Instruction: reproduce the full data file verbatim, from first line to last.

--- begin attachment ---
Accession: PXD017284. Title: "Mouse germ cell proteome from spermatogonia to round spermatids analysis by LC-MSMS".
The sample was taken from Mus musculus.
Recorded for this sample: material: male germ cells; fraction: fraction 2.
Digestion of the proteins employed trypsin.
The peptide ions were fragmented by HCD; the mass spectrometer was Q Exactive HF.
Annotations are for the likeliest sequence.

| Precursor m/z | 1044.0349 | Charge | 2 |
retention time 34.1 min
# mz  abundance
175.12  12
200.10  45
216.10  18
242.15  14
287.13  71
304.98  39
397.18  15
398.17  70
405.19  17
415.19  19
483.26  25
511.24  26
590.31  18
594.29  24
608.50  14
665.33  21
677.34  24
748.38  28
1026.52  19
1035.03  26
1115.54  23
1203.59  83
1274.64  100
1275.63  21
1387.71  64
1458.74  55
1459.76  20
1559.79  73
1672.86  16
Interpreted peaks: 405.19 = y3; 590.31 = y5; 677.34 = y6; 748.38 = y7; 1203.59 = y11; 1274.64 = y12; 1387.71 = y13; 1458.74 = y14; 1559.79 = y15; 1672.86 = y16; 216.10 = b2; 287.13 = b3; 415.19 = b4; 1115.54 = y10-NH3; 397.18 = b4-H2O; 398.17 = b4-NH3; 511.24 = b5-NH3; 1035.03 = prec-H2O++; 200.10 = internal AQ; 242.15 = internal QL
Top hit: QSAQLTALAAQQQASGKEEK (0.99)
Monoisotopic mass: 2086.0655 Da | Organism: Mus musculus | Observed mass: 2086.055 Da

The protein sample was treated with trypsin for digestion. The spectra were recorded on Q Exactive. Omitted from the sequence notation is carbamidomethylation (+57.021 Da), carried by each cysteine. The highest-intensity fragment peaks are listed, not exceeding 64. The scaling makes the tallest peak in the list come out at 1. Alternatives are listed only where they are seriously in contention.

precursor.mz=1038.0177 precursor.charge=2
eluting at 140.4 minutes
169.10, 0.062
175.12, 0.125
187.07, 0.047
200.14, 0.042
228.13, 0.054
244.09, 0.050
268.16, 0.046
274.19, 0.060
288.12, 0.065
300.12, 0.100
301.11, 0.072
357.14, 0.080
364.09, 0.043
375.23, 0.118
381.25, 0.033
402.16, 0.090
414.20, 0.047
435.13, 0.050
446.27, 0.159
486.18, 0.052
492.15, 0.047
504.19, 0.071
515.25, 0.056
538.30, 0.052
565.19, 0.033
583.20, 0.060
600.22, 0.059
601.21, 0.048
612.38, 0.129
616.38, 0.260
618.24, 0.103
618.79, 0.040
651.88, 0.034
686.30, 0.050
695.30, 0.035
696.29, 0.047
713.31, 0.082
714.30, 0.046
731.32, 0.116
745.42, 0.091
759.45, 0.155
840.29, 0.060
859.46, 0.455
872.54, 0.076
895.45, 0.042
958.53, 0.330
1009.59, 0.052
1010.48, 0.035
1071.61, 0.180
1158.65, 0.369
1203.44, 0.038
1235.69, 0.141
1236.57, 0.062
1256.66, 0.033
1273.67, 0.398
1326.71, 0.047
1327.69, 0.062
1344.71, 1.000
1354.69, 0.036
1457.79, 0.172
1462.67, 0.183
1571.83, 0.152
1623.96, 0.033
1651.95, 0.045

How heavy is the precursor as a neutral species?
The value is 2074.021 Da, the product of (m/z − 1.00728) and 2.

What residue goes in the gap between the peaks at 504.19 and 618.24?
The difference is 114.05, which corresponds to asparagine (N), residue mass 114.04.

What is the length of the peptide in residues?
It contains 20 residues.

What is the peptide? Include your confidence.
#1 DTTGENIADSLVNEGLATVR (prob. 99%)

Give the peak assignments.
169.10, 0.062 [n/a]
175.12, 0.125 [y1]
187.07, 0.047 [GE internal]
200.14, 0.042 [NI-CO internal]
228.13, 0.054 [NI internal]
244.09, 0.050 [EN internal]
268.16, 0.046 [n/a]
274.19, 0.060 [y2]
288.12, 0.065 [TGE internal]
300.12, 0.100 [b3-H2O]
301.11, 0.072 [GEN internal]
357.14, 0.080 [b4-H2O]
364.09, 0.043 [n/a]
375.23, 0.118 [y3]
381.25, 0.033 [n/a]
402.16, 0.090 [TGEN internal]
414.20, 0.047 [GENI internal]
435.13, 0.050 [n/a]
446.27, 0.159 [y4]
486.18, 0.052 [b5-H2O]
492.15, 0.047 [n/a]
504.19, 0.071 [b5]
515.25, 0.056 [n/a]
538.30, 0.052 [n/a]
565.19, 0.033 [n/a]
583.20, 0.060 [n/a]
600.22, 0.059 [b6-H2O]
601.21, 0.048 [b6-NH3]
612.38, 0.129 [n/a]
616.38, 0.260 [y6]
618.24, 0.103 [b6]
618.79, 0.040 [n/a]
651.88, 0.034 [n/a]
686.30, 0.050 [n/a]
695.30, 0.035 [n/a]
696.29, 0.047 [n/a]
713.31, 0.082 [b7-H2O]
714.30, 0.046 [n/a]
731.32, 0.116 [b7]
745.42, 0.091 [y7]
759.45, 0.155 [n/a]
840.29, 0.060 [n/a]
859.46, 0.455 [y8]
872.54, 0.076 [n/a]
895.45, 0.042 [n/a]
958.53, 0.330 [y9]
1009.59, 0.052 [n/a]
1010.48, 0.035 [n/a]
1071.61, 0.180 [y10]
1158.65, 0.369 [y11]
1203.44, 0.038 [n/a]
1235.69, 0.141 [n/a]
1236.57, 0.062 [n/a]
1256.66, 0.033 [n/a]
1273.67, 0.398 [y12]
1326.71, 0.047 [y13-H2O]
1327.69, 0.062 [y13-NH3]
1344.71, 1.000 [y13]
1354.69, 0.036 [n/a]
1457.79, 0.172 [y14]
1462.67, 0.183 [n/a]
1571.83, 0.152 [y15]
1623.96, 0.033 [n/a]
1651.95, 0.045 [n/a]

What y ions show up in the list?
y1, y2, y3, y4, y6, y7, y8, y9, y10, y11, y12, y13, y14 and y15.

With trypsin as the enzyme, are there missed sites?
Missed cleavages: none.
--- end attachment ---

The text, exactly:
Accession: PXD017284. Title: "Mouse germ cell proteome from spermatogonia to round spermatids analysis by LC-MSMS".
The sample was taken from Mus musculus.
Recorded for this sample: material: male germ cells; fraction: fraction 2.
Digestion of the proteins employed trypsin.
The peptide ions were fragmented by HCD; the mass spectrometer was Q Exactive HF.
Annotations are for the likeliest sequence.

| Precursor m/z | 1044.0349 | Charge | 2 |
retention time 34.1 min
# mz  abundance
175.12  12
200.10  45
216.10  18
242.15  14
287.13  71
304.98  39
397.18  15
398.17  70
405.19  17
415.19  19
483.26  25
511.24  26
590.31  18
594.29  24
608.50  14
665.33  21
677.34  24
748.38  28
1026.52  19
1035.03  26
1115.54  23
1203.59  83
1274.64  100
1275.63  21
1387.71  64
1458.74  55
1459.76  20
1559.79  73
1672.86  16
Interpreted peaks: 405.19 = y3; 590.31 = y5; 677.34 = y6; 748.38 = y7; 1203.59 = y11; 1274.64 = y12; 1387.71 = y13; 1458.74 = y14; 1559.79 = y15; 1672.86 = y16; 216.10 = b2; 287.13 = b3; 415.19 = b4; 1115.54 = y10-NH3; 397.18 = b4-H2O; 398.17 = b4-NH3; 511.24 = b5-NH3; 1035.03 = prec-H2O++; 200.10 = internal AQ; 242.15 = internal QL
Top hit: QSAQLTALAAQQQASGKEEK (0.99)
Monoisotopic mass: 2086.0655 Da | Organism: Mus musculus | Observed mass: 2086.055 Da

The protein sample was treated with trypsin for digestion. The spectra were recorded on Q Exactive. Omitted from the sequence notation is carbamidomethylation (+57.021 Da), carried by each cysteine. The highest-intensity fragment peaks are listed, not exceeding 64. The scaling makes the tallest peak in the list come out at 1. Alternatives are listed only where they are seriously in contention.

precursor.mz=1038.0177 precursor.charge=2
eluting at 140.4 minutes
169.10, 0.062
175.12, 0.125
187.07, 0.047
200.14, 0.042
228.13, 0.054
244.09, 0.050
268.16, 0.046
274.19, 0.060
288.12, 0.065
300.12, 0.100
301.11, 0.072
357.14, 0.080
364.09, 0.043
375.23, 0.118
381.25, 0.033
402.16, 0.090
414.20, 0.047
435.13, 0.050
446.27, 0.159
486.18, 0.052
492.15, 0.047
504.19, 0.071
515.25, 0.056
538.30, 0.052
565.19, 0.033
583.20, 0.060
600.22, 0.059
601.21, 0.048
612.38, 0.129
616.38, 0.260
618.24, 0.103
618.79, 0.040
651.88, 0.034
686.30, 0.050
695.30, 0.035
696.29, 0.047
713.31, 0.082
714.30, 0.046
731.32, 0.116
745.42, 0.091
759.45, 0.155
840.29, 0.060
859.46, 0.455
872.54, 0.076
895.45, 0.042
958.53, 0.330
1009.59, 0.052
1010.48, 0.035
1071.61, 0.180
1158.65, 0.369
1203.44, 0.038
1235.69, 0.141
1236.57, 0.062
1256.66, 0.033
1273.67, 0.398
1326.71, 0.047
1327.69, 0.062
1344.71, 1.000
1354.69, 0.036
1457.79, 0.172
1462.67, 0.183
1571.83, 0.152
1623.96, 0.033
1651.95, 0.045

How heavy is the precursor as a neutral species?
The value is 2074.021 Da, the product of (m/z − 1.00728) and 2.

What residue goes in the gap between the peaks at 504.19 and 618.24?
The difference is 114.05, which corresponds to asparagine (N), residue mass 114.04.

What is the length of the peptide in residues?
It contains 20 residues.

What is the peptide? Include your confidence.
#1 DTTGENIADSLVNEGLATVR (prob. 99%)

Give the peak assignments.
169.10, 0.062 [n/a]
175.12, 0.125 [y1]
187.07, 0.047 [GE internal]
200.14, 0.042 [NI-CO internal]
228.13, 0.054 [NI internal]
244.09, 0.050 [EN internal]
268.16, 0.046 [n/a]
274.19, 0.060 [y2]
288.12, 0.065 [TGE internal]
300.12, 0.100 [b3-H2O]
301.11, 0.072 [GEN internal]
357.14, 0.080 [b4-H2O]
364.09, 0.043 [n/a]
375.23, 0.118 [y3]
381.25, 0.033 [n/a]
402.16, 0.090 [TGEN internal]
414.20, 0.047 [GENI internal]
435.13, 0.050 [n/a]
446.27, 0.159 [y4]
486.18, 0.052 [b5-H2O]
492.15, 0.047 [n/a]
504.19, 0.071 [b5]
515.25, 0.056 [n/a]
538.30, 0.052 [n/a]
565.19, 0.033 [n/a]
583.20, 0.060 [n/a]
600.22, 0.059 [b6-H2O]
601.21, 0.048 [b6-NH3]
612.38, 0.129 [n/a]
616.38, 0.260 [y6]
618.24, 0.103 [b6]
618.79, 0.040 [n/a]
651.88, 0.034 [n/a]
686.30, 0.050 [n/a]
695.30, 0.035 [n/a]
696.29, 0.047 [n/a]
713.31, 0.082 [b7-H2O]
714.30, 0.046 [n/a]
731.32, 0.116 [b7]
745.42, 0.091 [y7]
759.45, 0.155 [n/a]
840.29, 0.060 [n/a]
859.46, 0.455 [y8]
872.54, 0.076 [n/a]
895.45, 0.042 [n/a]
958.53, 0.330 [y9]
1009.59, 0.052 [n/a]
1010.48, 0.035 [n/a]
1071.61, 0.180 [y10]
1158.65, 0.369 [y11]
1203.44, 0.038 [n/a]
1235.69, 0.141 [n/a]
1236.57, 0.062 [n/a]
1256.66, 0.033 [n/a]
1273.67, 0.398 [y12]
1326.71, 0.047 [y13-H2O]
1327.69, 0.062 [y13-NH3]
1344.71, 1.000 [y13]
1354.69, 0.036 [n/a]
1457.79, 0.172 [y14]
1462.67, 0.183 [n/a]
1571.83, 0.152 [y15]
1623.96, 0.033 [n/a]
1651.95, 0.045 [n/a]

What y ions show up in the list?
y1, y2, y3, y4, y6, y7, y8, y9, y10, y11, y12, y13, y14 and y15.

With trypsin as the enzyme, are there missed sites?
Missed cleavages: none.